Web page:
Sin City – 1
A quick historical summary of the destruction of Jerusalem for your non-preterist friends:
In AD64, Herod’s Temple was completed, and Nero burned Rome. Both events led to the persecution of Christians — the Great Tribulation.
The first Jewish Roman War broke out in 66AD. It began with religious tensions between Jews and Greeks, but the Roman response to this opened a can of worms. The Jews were mad that the Romans hadn’t intervened, and the dispute rapidly turned into a Jewish protest against Roman taxes. Jewish rebels attacked Roman citizens, and possible traitors, and overran the Roman military garrison.
Gessius Florus, the Roman governor, intended to teach them a lesson by sending troops to break into the Temple and seize gold as a tribute for the emperor. The Jews mocked him and the unrest only escalated. Florus hit back by arresting and crucifying some of the city’s leaders, even though many of them were Roman citizens.
We must remember that this was only a short time after the completion of Herod’s Temple. Jesus said it would be torn down, not one stone left upon another. We can have little doubt that those words hung over the city for decades, so the Jews felt vindicated in its completion. They were the sons of God, the eternal people. Jesus was a false prophet and they were invincible. And they weren’t going to take Roman abuse any longer.
King Herod Agrippa II, who was pro-Roman, must have figured that things weren’t going to get any better. He and all the Roman officials in Jerusalem fled the city for Galilee.
The Romans sent in their Syrian legate to quell the revolt, but the Roman leadership was shocked when the Jewish rebels ambushed them and sent them packing. Not good. Any defeat like this would undermine Roman authority throughout the Empire. Things ramped up even further.
Emperor Nero commissioned General Vespasian and his son Titus to deal with the escalating problem. They assembled four legions and began their purge in Galilee in AD67. Vespasian crushed the rebellion in the north, with the help of the armies of Agrippa II and other allies.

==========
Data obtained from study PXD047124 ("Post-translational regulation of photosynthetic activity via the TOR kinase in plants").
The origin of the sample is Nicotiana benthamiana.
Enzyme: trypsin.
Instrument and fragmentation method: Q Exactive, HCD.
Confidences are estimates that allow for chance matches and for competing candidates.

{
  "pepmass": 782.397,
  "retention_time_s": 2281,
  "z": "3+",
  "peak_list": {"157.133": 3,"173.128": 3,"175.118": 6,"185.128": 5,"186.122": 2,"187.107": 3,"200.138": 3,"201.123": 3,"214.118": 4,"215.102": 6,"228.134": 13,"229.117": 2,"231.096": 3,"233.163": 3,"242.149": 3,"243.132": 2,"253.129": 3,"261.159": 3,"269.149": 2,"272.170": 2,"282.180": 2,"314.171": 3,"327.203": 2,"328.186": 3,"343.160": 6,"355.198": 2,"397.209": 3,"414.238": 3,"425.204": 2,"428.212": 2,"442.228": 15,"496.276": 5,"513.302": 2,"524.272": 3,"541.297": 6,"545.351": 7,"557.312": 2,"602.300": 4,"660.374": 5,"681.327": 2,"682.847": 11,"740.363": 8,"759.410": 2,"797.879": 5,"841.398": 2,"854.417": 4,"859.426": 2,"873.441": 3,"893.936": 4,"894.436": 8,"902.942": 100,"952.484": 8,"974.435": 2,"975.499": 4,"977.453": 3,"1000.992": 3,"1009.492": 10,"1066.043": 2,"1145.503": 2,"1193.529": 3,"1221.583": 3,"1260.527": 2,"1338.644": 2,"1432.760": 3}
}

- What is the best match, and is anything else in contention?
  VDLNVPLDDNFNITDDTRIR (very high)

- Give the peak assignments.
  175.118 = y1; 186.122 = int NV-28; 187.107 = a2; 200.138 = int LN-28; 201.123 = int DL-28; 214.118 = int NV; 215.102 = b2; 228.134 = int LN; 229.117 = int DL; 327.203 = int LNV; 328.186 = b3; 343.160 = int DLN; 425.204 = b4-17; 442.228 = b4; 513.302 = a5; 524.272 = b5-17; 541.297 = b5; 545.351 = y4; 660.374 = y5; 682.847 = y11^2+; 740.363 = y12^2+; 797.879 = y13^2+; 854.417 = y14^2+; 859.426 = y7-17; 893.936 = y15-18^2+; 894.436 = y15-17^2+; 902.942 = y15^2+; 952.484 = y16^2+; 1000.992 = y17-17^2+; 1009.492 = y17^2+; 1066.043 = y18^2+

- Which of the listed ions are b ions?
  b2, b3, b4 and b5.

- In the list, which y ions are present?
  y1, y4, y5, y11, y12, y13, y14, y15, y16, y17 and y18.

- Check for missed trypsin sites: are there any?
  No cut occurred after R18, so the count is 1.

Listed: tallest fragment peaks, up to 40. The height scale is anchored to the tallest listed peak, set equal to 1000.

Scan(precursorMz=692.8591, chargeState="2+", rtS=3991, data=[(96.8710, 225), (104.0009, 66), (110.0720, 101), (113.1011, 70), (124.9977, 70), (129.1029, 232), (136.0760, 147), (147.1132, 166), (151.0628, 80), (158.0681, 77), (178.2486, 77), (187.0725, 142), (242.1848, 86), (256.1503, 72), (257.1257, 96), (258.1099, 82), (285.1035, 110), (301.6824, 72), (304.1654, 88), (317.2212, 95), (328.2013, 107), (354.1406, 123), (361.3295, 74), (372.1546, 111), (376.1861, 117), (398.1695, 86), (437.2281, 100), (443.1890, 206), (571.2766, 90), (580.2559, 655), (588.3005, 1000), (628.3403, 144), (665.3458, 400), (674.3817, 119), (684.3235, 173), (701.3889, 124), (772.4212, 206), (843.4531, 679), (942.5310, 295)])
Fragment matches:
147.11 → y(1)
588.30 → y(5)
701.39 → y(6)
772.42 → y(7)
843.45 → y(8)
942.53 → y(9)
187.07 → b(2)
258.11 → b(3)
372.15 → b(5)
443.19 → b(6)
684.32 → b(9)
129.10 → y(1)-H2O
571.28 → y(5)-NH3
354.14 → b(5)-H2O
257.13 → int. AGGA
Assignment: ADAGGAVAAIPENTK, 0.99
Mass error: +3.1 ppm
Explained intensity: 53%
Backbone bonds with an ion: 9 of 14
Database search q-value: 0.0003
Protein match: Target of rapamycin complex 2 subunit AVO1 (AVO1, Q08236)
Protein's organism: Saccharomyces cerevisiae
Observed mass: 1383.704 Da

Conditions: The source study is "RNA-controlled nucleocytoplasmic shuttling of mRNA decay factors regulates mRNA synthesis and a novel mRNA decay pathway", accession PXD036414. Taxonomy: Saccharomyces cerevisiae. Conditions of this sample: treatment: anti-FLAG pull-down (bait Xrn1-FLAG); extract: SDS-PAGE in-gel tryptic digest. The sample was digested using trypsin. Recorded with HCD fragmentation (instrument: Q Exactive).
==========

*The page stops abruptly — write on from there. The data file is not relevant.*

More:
But, by AD68, Nero’s erratic behavior led to the senate declaring him an enemy of the people. He fled the city and committed suicide. His successor, Galba, was assassinated, which led to civil war in Rome. The throne of Galba was usurped by Otho, and then by Vitellius, which is why AD69 is known as the year of the four emperors. The entire world was now in upheaval.
By this stage, Vespasian was so popular that he was hailed as emperor by his own legions. His support only increased, so he headed for Rome and began a new dynasty of emperors. This left Titus, his son, to finish the Jewish war.
Titus pitched camp to the north of the city, with a force of 80,000 legionaries. Inside the city were 2400 trained Jewish warriors who defended the walls. There was also an incredible number of Jews who had traveled from across the empire to celebrate Passover. They had been been caught in the siege and trapped in the city now for three years.
Jerusalem had been besieged early in the war, but it was so well fortified that things had fallen into a stalemate. What was the Roman solution? Dig an enormous trench around the city wall, and then build a Roman wall around the trench. Anyone caught trying to escape the city was crucified, and there were as many as five hundred in a single day.
Despite the crucifixions, increasing starvation, and disease spreading from the corpses, the Jewish zealots rejected every offer of terms of surrender. Infighting, famine and disease were destroying the city from within. Two thousand rotting bodies were later discovered in the subterranean vaults of the city. On July 17 in AD70, the daily sacrifices stopped because there were no priests left to offer them.
Inside the city, rival zealot factions only stopped fighting each other to join forces when the Romans began building ramparts. Herod the Great had built an enormous military barracks called Antonia Fortress in 19BC. Titus captured it and had it leveled to allow access to the Temple complex for siege materials. Some believe that what is now called the Temple Mount is actually the remains of Antonia fortress.
Finally, the Romans breached the city walls. They ransacked and burned most of the city. Six thousand women and children died in one terrible moment when the cloisters collapsed.
Roman soldiers slaughtered Jews until they were too tired to continue. Blood flowed in the streets. The great altar of sacrifice was heaped with the bodies of the slain. Roman soldiers cut open Jews who had attempted to escape, dead or alive, to retrieve any gold they might have swallowed to smuggle it out of the city.
Jewish historian Flavius Josephus tells us that 97,000 Jews were captured. The best and brightest of the young were taken as trophies. Many of those over the age of 17 were sent to work in Egyptian mines, sold as slaves, or doomed to be slain by wild beasts or gladiators in provincial amphitheaters.
That was the living. Estimates of the total number of deaths vary, but the Jewish historian Flavius Josephus indicates it could have been well over a million.
All the trees had been cut down during the siege. The once stunningly beautiful and impregnable city was now unrecognizable. General Titus declared that he saw the hand of God in his victory.